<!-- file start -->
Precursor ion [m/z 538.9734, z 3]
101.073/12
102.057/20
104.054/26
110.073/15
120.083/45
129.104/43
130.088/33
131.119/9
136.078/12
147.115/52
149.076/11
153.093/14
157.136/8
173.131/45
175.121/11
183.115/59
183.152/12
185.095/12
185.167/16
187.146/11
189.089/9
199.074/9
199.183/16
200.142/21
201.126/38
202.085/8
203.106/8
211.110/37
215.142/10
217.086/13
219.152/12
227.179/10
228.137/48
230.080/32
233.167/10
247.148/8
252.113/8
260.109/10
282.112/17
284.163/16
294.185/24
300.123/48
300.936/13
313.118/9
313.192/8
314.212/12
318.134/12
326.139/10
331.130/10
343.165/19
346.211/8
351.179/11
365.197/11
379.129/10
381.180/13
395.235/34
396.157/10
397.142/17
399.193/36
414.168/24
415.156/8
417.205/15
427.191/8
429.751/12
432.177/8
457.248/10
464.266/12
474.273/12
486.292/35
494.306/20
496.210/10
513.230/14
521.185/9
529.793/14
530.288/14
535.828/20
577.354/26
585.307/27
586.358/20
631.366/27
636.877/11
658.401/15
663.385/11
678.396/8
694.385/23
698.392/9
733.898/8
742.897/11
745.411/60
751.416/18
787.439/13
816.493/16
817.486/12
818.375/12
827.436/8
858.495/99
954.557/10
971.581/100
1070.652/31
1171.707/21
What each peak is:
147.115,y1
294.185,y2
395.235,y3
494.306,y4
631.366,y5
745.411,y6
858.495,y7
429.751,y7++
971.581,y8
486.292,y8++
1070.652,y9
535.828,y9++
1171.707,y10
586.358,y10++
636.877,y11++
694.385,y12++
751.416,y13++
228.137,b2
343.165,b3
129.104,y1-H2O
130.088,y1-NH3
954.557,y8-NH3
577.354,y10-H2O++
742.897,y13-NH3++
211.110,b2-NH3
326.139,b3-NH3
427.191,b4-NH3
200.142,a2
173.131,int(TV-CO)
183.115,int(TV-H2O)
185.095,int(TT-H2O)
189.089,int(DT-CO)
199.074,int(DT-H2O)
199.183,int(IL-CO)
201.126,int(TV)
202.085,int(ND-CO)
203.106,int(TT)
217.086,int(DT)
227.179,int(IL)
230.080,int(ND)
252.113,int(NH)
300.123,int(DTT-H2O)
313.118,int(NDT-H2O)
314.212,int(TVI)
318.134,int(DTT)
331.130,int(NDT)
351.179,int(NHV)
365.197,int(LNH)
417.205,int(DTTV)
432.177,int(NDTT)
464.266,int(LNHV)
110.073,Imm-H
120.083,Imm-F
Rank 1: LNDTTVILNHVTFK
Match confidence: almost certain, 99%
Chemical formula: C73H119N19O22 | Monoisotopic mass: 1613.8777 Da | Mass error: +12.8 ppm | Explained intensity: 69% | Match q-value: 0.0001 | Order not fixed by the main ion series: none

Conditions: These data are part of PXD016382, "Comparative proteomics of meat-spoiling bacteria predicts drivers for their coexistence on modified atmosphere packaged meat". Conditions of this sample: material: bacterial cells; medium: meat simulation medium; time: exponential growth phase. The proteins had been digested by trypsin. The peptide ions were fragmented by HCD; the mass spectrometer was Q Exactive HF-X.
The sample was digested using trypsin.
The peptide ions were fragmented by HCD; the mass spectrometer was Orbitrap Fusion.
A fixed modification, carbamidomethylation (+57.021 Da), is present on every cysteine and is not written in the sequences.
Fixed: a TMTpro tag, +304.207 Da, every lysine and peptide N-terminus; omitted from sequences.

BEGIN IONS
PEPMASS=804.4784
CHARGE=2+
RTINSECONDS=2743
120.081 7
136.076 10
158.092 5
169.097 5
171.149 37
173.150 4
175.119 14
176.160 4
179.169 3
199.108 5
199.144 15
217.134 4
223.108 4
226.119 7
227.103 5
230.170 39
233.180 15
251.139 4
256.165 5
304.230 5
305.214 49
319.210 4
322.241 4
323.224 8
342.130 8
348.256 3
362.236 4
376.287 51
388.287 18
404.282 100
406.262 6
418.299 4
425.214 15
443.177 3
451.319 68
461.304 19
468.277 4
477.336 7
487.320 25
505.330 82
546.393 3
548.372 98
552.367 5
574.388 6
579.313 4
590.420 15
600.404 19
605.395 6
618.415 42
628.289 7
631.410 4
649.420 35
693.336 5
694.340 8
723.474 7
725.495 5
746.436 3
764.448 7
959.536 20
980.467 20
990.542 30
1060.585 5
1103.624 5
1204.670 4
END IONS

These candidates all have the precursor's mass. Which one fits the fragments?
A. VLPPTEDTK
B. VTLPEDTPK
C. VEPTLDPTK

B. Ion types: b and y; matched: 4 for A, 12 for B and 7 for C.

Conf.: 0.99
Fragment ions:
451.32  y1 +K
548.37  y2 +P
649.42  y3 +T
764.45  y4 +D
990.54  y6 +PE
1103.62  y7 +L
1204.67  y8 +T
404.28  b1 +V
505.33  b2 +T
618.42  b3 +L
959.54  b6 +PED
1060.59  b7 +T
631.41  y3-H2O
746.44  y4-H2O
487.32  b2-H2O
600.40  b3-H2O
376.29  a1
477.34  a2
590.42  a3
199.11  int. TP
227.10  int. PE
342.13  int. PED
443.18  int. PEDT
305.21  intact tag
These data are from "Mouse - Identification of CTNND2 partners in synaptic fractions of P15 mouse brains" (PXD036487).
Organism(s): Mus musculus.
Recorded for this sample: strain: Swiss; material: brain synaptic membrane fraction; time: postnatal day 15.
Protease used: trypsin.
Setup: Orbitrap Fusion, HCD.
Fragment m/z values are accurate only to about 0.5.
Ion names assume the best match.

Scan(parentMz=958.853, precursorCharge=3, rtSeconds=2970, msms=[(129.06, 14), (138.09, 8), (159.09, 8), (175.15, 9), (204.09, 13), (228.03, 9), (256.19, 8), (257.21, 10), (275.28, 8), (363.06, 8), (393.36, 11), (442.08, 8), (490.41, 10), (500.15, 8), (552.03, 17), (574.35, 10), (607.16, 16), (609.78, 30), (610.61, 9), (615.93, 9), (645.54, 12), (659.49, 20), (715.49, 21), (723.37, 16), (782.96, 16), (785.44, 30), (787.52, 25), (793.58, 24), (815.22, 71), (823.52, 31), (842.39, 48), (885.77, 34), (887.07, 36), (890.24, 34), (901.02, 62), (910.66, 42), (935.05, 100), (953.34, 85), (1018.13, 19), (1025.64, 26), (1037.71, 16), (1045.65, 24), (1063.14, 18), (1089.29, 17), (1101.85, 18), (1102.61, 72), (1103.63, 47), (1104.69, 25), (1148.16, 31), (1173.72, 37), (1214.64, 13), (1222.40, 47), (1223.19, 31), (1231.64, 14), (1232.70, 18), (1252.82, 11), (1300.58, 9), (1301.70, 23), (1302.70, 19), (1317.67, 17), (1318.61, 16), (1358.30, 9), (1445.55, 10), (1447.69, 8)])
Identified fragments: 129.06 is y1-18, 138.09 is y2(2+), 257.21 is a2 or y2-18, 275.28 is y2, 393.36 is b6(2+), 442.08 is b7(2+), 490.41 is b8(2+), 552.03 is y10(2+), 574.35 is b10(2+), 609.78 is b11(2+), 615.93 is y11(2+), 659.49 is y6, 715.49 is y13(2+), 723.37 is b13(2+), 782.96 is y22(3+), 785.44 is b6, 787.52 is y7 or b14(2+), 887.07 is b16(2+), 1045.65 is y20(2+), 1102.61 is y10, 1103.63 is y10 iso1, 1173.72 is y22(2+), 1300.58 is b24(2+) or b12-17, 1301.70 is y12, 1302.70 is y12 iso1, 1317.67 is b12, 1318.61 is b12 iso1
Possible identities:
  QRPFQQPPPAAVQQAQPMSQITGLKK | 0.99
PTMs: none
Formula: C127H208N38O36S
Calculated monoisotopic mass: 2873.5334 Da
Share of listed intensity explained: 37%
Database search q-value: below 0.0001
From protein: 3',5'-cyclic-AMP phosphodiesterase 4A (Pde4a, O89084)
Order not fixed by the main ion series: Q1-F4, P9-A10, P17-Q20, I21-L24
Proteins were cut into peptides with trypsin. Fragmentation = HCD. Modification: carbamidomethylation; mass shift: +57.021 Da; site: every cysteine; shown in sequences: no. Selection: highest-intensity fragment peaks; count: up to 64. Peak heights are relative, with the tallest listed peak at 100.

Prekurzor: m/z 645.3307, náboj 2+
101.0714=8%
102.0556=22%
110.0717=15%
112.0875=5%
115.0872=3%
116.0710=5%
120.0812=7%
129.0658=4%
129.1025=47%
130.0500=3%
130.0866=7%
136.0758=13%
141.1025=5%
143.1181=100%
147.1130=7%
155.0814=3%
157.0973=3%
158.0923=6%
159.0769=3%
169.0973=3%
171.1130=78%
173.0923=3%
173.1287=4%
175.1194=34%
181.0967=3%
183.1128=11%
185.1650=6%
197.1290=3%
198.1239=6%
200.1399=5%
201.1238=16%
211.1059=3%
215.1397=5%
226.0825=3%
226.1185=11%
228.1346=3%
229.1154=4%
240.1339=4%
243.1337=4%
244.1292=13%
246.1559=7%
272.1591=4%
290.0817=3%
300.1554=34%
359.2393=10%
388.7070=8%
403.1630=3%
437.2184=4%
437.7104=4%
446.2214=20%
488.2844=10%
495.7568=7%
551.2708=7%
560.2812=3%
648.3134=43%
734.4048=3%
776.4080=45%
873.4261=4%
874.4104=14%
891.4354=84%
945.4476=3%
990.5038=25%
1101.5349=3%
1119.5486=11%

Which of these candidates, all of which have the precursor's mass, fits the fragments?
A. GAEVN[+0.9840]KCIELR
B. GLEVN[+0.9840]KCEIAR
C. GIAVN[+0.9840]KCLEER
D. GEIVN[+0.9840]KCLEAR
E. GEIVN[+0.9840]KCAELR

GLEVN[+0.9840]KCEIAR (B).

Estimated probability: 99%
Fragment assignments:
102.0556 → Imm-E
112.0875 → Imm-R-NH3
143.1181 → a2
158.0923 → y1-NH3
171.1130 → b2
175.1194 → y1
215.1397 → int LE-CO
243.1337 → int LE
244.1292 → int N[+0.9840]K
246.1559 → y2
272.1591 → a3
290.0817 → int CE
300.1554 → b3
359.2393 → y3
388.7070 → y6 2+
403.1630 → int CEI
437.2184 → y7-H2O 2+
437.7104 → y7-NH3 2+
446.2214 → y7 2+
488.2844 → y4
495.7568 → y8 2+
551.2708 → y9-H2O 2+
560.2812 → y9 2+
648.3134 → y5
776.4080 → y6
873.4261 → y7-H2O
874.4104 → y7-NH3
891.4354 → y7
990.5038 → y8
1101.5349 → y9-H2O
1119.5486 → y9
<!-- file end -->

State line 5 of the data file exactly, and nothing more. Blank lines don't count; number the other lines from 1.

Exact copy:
110.073/15